Asa Wright Nature Center, Trinidad

View of tropical forest at Asa Wright Nature Center

Formed in 1967, Asa Wright Nature Center (AWNC) is the oldest nature center in the West Indies.  Located at an elevation of 1,200 feet and seven miles north of the town of Arima, AWNC is a world-class natural history destination for students of tropical ecology.  It is also the most popular retreat for birdwatchers on the island. 

Trinidad is small in size, covering only 50 square miles.  However, the island’s proximity to Venezuela and varied topography provide habitat for a wide range of flora and fauna. Species lists for Trinidad are impressive.  Checklists include 97 native mammals, over 430 bird species, 55 reptiles, 25 amphibians, 617 butterflies, and more than 2,200 species of flowering plants. No other area in the West Indies, and few areas of comparable size in tropical America, can match this spectacular species diversity.

Morning coffee and some birding on the veranda

A trip to Trinidad should include a stay at AWNC.  Here, you can sit on the veranda sipping coffee or tea while watching a kaleidoscope of tropical birds feed in the trees.  Fruits of the tremor tree are an obvious favorite of tanagers, honeycreepers, bananaquits, and others.  A quick walk down the Discovery Trail brings you to leks of white-bearded and golden-headed manakins and to territories of the vociferous bearded bellbird.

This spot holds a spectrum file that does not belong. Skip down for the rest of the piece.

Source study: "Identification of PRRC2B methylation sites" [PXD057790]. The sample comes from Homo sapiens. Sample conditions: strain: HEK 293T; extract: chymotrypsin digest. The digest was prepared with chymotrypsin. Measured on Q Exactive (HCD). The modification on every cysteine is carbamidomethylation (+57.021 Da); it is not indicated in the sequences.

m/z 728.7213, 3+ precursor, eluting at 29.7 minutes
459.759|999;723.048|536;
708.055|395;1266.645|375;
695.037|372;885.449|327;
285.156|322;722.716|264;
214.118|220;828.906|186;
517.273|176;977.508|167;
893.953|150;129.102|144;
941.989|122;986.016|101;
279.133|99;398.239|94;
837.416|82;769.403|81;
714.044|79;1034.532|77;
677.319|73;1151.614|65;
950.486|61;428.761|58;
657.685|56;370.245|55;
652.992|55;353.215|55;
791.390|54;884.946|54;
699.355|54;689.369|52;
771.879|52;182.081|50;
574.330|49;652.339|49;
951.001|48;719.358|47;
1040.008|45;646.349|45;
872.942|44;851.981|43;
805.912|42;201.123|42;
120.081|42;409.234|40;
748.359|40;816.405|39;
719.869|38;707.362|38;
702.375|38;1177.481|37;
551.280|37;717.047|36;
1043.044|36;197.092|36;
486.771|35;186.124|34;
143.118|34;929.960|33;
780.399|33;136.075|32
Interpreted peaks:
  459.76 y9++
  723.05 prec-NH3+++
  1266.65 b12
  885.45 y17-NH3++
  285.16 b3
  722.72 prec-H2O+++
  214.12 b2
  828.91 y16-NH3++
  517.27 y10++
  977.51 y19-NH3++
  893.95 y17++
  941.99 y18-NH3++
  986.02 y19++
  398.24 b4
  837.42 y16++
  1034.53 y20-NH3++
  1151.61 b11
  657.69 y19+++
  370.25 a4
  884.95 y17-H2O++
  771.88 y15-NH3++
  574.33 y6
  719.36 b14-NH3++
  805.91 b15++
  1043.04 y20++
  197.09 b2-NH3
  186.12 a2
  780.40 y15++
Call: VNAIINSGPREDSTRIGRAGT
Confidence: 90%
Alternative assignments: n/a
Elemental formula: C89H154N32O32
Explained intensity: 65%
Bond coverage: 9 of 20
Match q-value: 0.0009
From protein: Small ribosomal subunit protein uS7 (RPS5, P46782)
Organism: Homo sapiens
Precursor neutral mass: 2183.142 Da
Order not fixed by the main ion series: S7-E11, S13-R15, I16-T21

If you stay three or more nights at AWNC, you’re able to visit the resident oilbird colony in Dunston Cave.  The oilbird is a rare nocturnal fruit-eating bird, which uses echolocation to navigate and forage in the forests at night. Apart from these peculiar characteristics, this species also has very specific nesting requirements, as it breeds and roosts primarily in caves.  The AWNC oilbird colony, which currently stands at 131 birds, is one of the most secure oilbird colonies on the island and an important conservation initiative of the center.

AWNC provides its visitors a wonderful introduction to tropical ecology while serving as a successful model in ecotourism and conservation.

Trail markers
Male and female white-bearded manakins